Rebecca Mathis doesn’t necessarily consider herself a leader in her field, but as rehabilitation engineer with Mississippi State’s T.K. Martin Center for Technology and Disability, she is one of only a few such professionals in the country.
An employee at the center for nearly seven years, her primary role is to conduct seating and mobility evaluations for individuals with disabilities. This usually takes the form of wheelchair evaluations, though Mathis explains that she also helps with other areas of assistive technology.
“When we conduct an assistive technology evaluation, my role is to help determine which technology best fits the individual’s needs,” Mathis said. “The center has also received a Christopher and Dana Reeves grant to conduct pressure mapping. I am responsible for completing and planning the pressure mapping under this grant.”
In short, Mathis helps clients attain a better quality of life and expands their horizons. She explained that for individuals with disabilities, the appropriate assistive technology can make so many things possible, and this is especially true of seating and mobility. Pressure mapping shows the contact pressure distribution between the body and supporting surfaces and allows clinicians and individuals with paralysis and their families to see the impact of changing positioning aids, cushions and completing pressure relief strategies, which can aid in cushion and seat selection.
“The proper seating system can impact an individual’s health and function. Oftentimes, we try to compartmentalize the different types of assistive technology,” Mathis explained. “However, all of the areas are being used by one person. One of the often-unseen jobs of the T.K. Martin Center staff is to make sure that these technologies all work together for the benefit of the individual we are serving.”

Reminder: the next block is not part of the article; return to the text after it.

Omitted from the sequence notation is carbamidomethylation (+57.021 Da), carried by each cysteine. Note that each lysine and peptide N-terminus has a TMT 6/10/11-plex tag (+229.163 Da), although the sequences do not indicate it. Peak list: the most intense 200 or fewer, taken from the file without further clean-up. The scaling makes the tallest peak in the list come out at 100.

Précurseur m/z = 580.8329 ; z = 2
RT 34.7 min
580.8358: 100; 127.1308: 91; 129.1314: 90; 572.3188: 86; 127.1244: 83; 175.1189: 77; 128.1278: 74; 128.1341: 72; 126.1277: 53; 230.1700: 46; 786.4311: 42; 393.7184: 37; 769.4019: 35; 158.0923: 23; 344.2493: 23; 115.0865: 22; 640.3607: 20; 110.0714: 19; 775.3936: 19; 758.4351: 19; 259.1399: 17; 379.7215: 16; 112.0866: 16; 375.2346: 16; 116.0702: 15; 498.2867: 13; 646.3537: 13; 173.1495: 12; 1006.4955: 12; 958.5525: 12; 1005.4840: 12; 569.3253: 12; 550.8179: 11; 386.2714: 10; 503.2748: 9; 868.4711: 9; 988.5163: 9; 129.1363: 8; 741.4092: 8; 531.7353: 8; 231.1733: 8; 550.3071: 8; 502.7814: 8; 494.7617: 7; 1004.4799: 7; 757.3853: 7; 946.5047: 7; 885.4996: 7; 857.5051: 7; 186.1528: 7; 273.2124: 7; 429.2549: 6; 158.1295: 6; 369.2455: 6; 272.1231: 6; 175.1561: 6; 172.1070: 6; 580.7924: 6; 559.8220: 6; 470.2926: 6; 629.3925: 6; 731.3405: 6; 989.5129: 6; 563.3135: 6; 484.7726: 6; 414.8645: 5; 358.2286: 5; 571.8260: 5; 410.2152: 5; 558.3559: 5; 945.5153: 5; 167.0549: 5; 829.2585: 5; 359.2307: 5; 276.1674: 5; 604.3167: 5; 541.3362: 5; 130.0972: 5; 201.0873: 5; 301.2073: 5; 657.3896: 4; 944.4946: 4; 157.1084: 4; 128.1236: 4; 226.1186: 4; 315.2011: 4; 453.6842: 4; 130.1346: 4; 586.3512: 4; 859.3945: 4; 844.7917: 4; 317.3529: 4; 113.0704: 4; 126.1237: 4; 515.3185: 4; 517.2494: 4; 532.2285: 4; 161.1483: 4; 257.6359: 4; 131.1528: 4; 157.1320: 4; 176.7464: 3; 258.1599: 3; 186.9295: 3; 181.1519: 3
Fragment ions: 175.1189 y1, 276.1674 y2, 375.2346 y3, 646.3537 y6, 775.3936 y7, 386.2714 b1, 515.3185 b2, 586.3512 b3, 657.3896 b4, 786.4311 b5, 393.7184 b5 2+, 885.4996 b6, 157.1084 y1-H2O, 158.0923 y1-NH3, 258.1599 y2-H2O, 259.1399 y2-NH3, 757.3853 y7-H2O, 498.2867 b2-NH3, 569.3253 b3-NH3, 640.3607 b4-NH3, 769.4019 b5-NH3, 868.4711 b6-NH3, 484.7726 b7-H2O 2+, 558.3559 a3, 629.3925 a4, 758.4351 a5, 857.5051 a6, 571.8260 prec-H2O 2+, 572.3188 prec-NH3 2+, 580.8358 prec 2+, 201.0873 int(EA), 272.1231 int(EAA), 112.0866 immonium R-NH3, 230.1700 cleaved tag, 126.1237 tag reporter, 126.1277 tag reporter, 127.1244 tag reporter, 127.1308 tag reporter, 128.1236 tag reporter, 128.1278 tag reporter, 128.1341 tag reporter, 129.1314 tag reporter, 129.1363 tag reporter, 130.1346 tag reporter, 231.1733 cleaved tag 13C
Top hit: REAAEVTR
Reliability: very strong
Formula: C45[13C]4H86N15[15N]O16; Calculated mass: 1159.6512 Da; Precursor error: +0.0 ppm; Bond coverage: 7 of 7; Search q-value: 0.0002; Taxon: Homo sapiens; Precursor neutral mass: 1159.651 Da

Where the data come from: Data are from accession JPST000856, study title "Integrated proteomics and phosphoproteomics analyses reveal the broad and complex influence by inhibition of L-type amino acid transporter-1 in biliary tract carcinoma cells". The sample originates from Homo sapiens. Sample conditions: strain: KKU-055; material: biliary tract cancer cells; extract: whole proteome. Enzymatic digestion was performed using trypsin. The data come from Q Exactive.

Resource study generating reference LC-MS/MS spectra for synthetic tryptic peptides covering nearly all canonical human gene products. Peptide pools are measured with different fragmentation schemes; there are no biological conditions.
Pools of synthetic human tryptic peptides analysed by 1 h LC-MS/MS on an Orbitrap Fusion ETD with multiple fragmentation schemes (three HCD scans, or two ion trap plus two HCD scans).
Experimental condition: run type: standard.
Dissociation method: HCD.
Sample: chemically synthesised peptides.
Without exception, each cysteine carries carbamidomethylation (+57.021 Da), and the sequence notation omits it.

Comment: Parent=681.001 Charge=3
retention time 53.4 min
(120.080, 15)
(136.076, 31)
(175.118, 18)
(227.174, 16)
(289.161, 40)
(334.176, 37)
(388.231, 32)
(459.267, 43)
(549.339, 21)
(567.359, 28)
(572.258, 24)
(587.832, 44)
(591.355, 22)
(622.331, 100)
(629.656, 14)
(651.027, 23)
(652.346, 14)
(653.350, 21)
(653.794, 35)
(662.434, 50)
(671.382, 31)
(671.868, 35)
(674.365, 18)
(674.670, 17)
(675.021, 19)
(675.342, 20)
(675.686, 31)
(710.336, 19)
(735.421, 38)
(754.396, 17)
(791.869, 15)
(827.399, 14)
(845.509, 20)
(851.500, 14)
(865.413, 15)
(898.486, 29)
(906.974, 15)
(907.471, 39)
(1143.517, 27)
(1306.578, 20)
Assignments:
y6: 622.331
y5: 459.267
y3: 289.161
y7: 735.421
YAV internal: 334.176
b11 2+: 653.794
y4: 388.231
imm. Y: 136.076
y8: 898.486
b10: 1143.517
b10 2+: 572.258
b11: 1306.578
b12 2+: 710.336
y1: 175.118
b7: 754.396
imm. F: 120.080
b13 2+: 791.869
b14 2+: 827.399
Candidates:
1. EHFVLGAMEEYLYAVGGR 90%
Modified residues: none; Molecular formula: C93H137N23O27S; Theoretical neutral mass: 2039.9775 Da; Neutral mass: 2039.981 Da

For Mathis, it isn’t the awards, honors or acknowledgments that she considers her accomplishments—it’s helping find solutions for her clients, especially those with difficult cases, that she considers her greatest achievements.
“I think about the child who is finally able to move independently because our team found a way for the child to use a wheelchair. Or the worker who now has modified heavy equipment to allow him to get in and out safely,” Mathis said. “And the student who is now able to attend college and pursue their dreams. These and others like them are my most meaningful accomplishments.”
Mathis also expressed her gratitude to those who helped pave the way for her and her career.
“The thought of being a leader in my field is humbling. I think of the people I have learned under and worked under. To me, they are some of the leaders in the field, and it’s because of their work and instruction that I am able to do what I do.”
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